"Are you in love with Charles?"

A flush crept across Jane's cheeks, and she nodded, whispering again. "But I don't know if it's too soon, or if I should wait for him to say it first. I don't want to come on too strong and scare him off. I like him so much."

She looked so genuinely worried, but Beth had no idea what her sister was experiencing. Her last relationship was miles short of love.

"It's a bit like the blind leading the blind here," Beth began, trying to offer support. "But I don't think it's ever a mistake to tell someone how you feel about them. Charles must be in love with you, too. Why else would he let us both use his pool all summer?"

Jane smiled sweetly and gave her sister's hand a squeeze. "Maybe he has a friend for you!" Jane suggested excitedly, and Beth's mouth curved into an amused expression at the idea of it. Good, sweet Jane, always thinking about others.

"Maybe."


"What can I get you?" the man in the food stand asked. He was wearing a soiled white apron and a frazzled expression. Strangers around her kept jostling her arm, pushing as they walked by, and she had to practically shout to be heard over the din of trumpet and saxophone and the voices of the crowd behind her. It was the 4th of July celebration, and the downtown square of her small town was overrun with people. The town went all out, with a Ferris wheel, children's rides, and food trucks prior to the fireworks in the evening.

"A lemonade!" Beth yelled. She wiped a bead of sweat off her forehead, simultaneously feeling the tiny trickle of sweat that ran down her back. Her shorts were an old pair of cut-offs, fringed at the bottom from frequent washing and extra comfortable, and she'd paired them with a simple tank top. The sun was getting to be low on the horizon, but the air was still unbearably humid. She wondered again, for the millionth time, who decided to build a major city and metro area in a giant swamp. Thanks, founding fathers.

He came back with her cup, and she handed him a few crumpled bills, dropping one into the tip jar for good measure. It was hot outside; she couldn't imagine what it was like in the truck.

She waded through the crowd, trying to find a space where she could see the jazz band. They sounded good, much improved from the barbershop quartet they'd had last year. The brass section was dancing as they played, and the lead singer sashayed across the stage, wearing fringe and sparkles, belting out high notes with ease. Beth took her first sip of the lemonade, closing her eyes in happiness. The cool, tangy sweetness was exactly what she had needed.

Adventurous couples were doing wild, swing-type dancing in front of the stage. Farther from the stage, parents held the hands of their small toddlers who bounced and hopped along. She'd come to the festival with Lydia and Jane, and she'd managed to lose both. She continued scanning the crowd. Young families with strollers had children running freely around them, college students home for the summer were drinking beer out of plastic cups, older adults were in folding chairs on the sideline, a sleazy pair of middle aged men were eying a group of teenage girls.

Beth rolled her eyes as she saw Lydia in that group. As usual, Lydia's outfit was questionable at best, but she was dressed the same as all of her friends. Beth wasn't surprised they were attracting attention. Lydia's shorts were so short that the pockets hung out farther than the hem. Someone had bought them a beer, and they were all sharing it, laughing loudly, ignoring the music. Cell-phones out, they were taking selfie after selfie, all duck faces and peace signs.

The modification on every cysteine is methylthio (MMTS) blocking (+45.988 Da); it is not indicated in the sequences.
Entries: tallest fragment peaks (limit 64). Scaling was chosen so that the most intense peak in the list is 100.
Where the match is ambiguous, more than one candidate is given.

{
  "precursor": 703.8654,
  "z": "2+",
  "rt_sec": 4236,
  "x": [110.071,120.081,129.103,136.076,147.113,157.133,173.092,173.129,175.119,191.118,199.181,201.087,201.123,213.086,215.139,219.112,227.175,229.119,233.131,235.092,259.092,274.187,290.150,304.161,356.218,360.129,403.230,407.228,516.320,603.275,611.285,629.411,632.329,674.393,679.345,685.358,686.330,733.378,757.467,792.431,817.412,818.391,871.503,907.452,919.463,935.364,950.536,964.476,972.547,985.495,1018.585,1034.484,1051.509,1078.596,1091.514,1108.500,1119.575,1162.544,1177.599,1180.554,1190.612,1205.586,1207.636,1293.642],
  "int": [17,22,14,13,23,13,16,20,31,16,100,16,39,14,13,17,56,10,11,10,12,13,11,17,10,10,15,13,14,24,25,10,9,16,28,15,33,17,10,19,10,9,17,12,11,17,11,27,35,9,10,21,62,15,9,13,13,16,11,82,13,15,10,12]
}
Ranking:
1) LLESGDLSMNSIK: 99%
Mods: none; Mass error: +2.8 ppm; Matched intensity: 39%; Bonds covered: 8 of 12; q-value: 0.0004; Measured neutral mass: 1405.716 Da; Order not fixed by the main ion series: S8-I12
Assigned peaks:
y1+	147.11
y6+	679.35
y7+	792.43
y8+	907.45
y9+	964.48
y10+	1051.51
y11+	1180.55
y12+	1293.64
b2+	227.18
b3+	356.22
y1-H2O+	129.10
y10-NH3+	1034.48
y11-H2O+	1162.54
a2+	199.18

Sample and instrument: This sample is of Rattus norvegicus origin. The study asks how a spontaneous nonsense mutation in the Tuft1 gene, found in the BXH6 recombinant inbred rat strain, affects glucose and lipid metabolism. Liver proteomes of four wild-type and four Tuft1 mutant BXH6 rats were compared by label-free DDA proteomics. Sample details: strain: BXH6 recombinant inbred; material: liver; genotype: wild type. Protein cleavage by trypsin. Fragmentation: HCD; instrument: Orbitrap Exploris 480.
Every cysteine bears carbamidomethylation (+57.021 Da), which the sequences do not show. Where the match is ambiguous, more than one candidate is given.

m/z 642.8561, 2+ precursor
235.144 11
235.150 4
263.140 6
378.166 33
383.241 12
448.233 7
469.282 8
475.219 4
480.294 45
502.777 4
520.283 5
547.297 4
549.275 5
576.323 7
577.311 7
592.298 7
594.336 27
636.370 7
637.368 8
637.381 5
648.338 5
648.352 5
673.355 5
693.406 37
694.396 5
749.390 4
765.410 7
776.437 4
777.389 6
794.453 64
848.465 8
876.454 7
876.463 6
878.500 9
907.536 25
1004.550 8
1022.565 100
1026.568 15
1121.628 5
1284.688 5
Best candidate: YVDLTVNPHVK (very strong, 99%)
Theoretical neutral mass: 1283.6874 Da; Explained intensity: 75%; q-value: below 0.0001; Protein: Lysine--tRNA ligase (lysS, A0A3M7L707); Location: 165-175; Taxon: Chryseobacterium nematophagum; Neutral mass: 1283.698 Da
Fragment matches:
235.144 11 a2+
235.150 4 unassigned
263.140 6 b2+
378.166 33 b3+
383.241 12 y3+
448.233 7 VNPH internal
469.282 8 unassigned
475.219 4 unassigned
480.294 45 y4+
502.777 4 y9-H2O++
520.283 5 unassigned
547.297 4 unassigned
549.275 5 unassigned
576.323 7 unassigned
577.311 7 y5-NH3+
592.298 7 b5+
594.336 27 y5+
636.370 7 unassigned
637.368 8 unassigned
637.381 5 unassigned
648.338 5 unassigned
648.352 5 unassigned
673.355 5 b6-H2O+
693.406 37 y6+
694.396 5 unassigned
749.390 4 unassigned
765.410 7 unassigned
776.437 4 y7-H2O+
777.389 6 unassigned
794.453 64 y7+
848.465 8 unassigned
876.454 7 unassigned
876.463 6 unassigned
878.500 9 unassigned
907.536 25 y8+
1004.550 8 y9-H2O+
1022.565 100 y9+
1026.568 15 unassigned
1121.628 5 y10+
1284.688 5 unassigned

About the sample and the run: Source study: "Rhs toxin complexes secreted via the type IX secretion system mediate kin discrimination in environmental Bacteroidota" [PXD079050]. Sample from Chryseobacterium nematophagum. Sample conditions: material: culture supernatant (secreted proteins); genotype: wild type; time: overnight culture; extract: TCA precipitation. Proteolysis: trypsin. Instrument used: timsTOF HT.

Beth struggled not to judge them. They had deep tans and full make-up despite the heat, with lips plumped and over-lined to the max. Beth had not been that type of girl in high school, and she was relieved to have graduated; she never had to see any of those girls again if she didn't want to. She never had to sit through another class, bored out of her mind, listening to the Lydias of the world try to talk their way out of learning something. She hoped that Pemberley might finally give her the chance to meet people more like herself.

Her fingers were damp with condensation from her drink, and she ran them over the back of her neck, trying to cool herself. Not too far away, a blonde with a bob haircut ran her hands through her hair, and Beth recognized her sister, deep in conversation with Charles. She watched as Charles leaned in to say something, and her sister laughed with a hint of pink tingeing her cheeks, giving him a wicked look from under her lashes as his hand ran over the small of her back. Charles mooned over her in a way that was borderline ridiculous, but Beth couldn't blame him. She'd had her whole life to get used to Jane. In the fading sunlight and in her loose sun-dress, Jane was luminous despite the weather.

As Beth approached, Jane walked away in the direction of the bathrooms. Beth paused and considered following after her, but it made the most sense to keep walking toward Charles. Approaching from behind, she noticed for the first time that Charles had a friend with him. Beth could only see the straight line of his shoulders and the wavy dark hair on the back of his head, or occasionally the side of his face. He was their age, but he had to be Charles' friend because she'd never seen him before. She hadn't noticed him because he had been standing an awkward distance from Jane and Charles.